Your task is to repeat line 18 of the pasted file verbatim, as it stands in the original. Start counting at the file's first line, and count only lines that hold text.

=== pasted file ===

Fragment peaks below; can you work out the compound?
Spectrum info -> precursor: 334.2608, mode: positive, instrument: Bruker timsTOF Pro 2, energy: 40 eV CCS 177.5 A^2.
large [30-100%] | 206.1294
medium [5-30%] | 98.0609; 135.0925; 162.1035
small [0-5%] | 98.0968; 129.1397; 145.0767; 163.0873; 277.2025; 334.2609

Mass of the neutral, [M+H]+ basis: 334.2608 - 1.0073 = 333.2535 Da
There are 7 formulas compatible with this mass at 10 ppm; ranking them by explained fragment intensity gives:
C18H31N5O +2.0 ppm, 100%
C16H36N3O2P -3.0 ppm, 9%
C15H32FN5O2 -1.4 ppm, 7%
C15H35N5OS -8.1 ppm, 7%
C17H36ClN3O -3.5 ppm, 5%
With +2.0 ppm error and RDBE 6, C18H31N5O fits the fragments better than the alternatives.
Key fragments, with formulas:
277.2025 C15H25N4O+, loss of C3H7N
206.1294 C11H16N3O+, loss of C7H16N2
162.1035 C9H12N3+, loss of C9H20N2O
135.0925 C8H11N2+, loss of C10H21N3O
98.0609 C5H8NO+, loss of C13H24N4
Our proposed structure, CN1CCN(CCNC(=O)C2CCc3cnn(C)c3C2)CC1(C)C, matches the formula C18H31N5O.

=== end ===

135.0925 C8H11N2+, loss of C10H21N3O